Growers also saw their possession limits raised, from 1.5 pounds per card to 3 pounds per plant for indoor plants (18 pounds per card) and nine pounds per plant for outdoor plants (54 pounds per card). Growers also notched a win in the form of a new definition of immature plants. An immature plant used to be defined as a plant that measure less than 12 inches high and less than 12 inches wide. Now an immature plant is any plant that is not flowering, allowing growers to veg larger plants with fewer cards.

The relationship between the medical and recreational systems remains a challenge. As it stands now, we will have medical stores supplied by medical card growers and medical processors. These stores will be supervised by the Oregon Health Authority. We will also have OLCC licensed recreational stores supplied by OLCC-licensed producers and processors. Medical growers may receive a limited exemption allowing them to sell some product into the OLCC recreational system.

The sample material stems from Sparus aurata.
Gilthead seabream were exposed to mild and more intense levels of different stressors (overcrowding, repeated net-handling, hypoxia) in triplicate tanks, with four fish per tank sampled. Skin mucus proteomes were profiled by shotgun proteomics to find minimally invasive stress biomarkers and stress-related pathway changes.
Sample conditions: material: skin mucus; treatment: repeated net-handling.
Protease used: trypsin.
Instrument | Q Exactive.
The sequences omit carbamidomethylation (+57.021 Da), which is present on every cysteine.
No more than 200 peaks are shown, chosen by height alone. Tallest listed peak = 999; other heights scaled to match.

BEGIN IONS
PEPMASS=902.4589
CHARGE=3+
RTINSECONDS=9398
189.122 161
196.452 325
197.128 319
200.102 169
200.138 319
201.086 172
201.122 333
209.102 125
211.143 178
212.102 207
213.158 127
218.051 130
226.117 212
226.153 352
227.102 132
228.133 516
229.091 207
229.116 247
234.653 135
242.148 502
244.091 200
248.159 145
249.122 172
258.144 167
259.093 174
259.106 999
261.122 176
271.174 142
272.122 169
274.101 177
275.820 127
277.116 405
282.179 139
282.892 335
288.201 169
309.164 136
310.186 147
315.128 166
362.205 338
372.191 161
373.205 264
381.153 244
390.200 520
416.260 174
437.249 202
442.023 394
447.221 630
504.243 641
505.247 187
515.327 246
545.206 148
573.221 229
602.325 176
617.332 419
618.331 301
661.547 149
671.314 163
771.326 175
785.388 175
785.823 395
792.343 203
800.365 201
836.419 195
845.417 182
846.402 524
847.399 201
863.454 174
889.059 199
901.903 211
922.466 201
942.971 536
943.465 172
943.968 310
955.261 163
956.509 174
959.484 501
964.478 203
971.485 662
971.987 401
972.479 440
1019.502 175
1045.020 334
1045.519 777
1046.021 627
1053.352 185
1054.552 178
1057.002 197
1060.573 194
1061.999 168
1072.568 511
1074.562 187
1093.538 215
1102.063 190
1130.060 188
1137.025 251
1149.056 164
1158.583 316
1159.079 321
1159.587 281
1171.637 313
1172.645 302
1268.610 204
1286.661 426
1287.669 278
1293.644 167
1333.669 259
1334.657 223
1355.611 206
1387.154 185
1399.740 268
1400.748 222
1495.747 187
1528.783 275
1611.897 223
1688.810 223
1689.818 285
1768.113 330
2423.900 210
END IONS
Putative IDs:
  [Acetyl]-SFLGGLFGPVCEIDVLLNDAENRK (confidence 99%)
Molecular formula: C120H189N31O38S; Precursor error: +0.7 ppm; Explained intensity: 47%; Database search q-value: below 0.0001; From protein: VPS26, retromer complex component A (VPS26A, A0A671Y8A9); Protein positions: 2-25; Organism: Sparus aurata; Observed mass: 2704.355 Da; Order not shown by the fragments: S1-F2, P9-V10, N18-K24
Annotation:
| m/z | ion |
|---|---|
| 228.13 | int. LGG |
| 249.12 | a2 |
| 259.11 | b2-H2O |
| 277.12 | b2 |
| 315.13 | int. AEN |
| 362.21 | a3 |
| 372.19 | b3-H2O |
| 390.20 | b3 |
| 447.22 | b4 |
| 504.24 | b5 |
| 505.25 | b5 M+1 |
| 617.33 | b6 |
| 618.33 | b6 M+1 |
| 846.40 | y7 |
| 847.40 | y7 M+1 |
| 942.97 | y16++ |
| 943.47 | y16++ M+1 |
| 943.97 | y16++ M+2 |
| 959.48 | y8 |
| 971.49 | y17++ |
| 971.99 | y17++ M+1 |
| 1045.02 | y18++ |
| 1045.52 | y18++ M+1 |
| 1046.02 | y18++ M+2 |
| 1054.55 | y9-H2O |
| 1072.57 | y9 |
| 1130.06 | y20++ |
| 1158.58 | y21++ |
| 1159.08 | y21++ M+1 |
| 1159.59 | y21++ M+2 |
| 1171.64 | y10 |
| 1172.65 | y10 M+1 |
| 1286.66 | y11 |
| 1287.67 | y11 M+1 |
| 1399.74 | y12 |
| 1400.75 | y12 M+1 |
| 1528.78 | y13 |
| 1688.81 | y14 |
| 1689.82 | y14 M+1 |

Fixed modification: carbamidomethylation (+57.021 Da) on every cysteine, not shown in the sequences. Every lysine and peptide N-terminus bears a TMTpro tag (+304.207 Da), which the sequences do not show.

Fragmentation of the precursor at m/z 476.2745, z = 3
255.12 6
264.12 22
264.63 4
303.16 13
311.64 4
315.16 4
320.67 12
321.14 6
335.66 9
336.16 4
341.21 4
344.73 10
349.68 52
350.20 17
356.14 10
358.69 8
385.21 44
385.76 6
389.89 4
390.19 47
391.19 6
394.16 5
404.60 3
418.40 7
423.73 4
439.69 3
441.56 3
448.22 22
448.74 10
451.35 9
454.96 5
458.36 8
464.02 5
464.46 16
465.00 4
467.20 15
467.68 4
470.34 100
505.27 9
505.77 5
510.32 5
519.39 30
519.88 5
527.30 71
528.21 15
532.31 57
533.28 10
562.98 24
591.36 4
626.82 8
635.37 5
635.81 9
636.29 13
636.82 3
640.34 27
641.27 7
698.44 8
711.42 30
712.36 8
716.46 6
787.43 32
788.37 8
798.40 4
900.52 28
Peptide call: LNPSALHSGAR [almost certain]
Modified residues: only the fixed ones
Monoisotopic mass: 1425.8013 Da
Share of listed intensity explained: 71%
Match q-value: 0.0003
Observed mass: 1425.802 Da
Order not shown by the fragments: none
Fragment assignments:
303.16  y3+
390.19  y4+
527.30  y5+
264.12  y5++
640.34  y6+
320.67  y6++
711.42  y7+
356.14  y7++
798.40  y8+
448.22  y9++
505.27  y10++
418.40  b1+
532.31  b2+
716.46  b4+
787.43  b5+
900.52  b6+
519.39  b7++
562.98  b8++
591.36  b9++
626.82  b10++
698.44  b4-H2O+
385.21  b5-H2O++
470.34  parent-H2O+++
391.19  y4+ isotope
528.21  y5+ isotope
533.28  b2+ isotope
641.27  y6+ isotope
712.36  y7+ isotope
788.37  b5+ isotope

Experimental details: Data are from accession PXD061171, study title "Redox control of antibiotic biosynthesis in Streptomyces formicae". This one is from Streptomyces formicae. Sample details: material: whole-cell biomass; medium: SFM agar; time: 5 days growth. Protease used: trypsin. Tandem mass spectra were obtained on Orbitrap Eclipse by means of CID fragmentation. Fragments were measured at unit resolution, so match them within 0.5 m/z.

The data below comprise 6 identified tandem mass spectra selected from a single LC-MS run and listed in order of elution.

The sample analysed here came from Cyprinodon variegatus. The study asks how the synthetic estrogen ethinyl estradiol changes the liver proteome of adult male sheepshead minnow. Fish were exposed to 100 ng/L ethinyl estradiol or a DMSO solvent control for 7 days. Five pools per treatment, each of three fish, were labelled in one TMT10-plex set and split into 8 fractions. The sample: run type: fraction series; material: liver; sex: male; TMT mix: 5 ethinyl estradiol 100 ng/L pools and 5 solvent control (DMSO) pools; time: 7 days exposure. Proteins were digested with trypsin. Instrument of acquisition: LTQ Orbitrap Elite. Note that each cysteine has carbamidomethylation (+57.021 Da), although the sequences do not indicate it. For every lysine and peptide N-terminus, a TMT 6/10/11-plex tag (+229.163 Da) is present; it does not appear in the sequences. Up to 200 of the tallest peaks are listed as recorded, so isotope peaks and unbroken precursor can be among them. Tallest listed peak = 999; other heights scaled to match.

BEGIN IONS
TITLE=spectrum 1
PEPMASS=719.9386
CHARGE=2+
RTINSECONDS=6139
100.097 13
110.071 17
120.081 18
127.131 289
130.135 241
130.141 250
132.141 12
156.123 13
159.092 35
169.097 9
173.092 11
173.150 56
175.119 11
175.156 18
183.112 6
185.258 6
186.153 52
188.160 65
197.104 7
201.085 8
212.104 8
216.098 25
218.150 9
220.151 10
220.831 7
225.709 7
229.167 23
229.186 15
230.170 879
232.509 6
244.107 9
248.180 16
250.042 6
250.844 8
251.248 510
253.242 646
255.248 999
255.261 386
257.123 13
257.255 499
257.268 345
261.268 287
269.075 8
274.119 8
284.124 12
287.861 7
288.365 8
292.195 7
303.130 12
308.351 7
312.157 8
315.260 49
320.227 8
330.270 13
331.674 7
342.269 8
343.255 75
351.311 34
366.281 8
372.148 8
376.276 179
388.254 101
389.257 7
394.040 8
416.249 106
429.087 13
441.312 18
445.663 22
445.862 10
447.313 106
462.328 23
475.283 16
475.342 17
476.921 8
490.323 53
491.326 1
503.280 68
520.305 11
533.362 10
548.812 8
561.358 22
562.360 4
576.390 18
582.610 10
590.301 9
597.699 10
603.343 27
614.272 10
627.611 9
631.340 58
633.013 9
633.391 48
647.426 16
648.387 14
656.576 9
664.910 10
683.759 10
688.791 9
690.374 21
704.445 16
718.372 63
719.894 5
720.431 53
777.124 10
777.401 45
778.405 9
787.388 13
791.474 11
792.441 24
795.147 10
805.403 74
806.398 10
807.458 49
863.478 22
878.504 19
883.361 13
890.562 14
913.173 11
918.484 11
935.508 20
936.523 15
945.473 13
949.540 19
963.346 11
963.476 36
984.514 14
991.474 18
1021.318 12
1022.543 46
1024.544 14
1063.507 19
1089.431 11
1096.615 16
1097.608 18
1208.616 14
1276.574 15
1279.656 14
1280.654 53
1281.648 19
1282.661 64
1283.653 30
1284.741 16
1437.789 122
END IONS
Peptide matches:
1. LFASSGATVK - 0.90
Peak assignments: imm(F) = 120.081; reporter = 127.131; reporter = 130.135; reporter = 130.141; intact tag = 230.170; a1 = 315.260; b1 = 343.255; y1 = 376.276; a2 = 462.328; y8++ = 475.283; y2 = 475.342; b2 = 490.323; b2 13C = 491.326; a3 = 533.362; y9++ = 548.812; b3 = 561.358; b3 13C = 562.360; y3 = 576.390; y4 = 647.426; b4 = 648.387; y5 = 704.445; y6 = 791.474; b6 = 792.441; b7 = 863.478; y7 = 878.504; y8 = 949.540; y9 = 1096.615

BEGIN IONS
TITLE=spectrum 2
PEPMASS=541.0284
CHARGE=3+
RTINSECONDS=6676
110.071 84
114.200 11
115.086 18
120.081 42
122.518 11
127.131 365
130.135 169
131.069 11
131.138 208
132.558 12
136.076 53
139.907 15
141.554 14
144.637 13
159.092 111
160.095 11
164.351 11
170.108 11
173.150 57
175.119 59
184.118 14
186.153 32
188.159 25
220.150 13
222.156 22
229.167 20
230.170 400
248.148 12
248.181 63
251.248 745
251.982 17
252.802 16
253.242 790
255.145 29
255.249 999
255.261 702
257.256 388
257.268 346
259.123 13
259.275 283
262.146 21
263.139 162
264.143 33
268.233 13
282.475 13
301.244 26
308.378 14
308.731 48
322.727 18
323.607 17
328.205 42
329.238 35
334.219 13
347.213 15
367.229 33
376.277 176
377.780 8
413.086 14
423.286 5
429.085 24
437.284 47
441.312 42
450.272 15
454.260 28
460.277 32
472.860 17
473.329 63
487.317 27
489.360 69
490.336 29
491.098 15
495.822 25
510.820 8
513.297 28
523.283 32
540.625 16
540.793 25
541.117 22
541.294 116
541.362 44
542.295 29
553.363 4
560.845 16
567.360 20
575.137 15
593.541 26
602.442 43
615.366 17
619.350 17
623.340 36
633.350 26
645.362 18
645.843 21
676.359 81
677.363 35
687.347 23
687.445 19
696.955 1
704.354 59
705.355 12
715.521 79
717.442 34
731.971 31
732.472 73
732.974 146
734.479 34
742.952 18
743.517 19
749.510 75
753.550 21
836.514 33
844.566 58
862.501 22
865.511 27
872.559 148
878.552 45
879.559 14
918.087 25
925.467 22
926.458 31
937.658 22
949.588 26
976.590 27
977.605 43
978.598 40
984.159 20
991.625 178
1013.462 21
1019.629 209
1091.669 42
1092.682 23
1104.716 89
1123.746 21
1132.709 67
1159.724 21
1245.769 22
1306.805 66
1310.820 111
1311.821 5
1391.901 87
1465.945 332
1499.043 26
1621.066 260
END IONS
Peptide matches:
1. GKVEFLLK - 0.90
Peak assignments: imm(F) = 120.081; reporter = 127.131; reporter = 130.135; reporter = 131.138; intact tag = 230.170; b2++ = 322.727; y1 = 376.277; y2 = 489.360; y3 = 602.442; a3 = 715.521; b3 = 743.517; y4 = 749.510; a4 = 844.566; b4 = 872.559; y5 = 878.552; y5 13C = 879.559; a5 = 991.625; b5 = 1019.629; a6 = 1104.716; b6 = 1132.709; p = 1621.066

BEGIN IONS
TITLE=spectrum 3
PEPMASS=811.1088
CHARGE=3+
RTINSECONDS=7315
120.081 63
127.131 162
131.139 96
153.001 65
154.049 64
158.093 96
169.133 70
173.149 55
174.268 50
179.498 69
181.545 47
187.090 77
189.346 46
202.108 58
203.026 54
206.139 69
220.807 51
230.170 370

Taxes can go as high as 20%

Medical stores will not charge tax. OLCC stores will collect a 17 percent sales tax for the state. Local governments may add their own tax of up to 3 percent. This makes a total sales tax of 20 percent, the lowest of any state that allows recreational cannabis.

We fought very hard for a system that would allow medical patients to purchase tax free in OLCC-licensed recreational shops. This would give patients more options and make it easier for the industry to serve both medical patients and recreational customers. So far we have not been successful in this endeavor, but we can still address it in rule making.

The Oregon Legislature convenes again next winter, a few months before we begin recreational sales. This will give us another opportunity to address the tax piece and anything else that falls through the cracks.

In the meantime, we will be focused on the rule making process. I’ll let you know what happens with that.

The post Oregon Legalization Update appeared first on Cannabis Business Executive.

No Comments

Sorry, the comment form is closed at this time.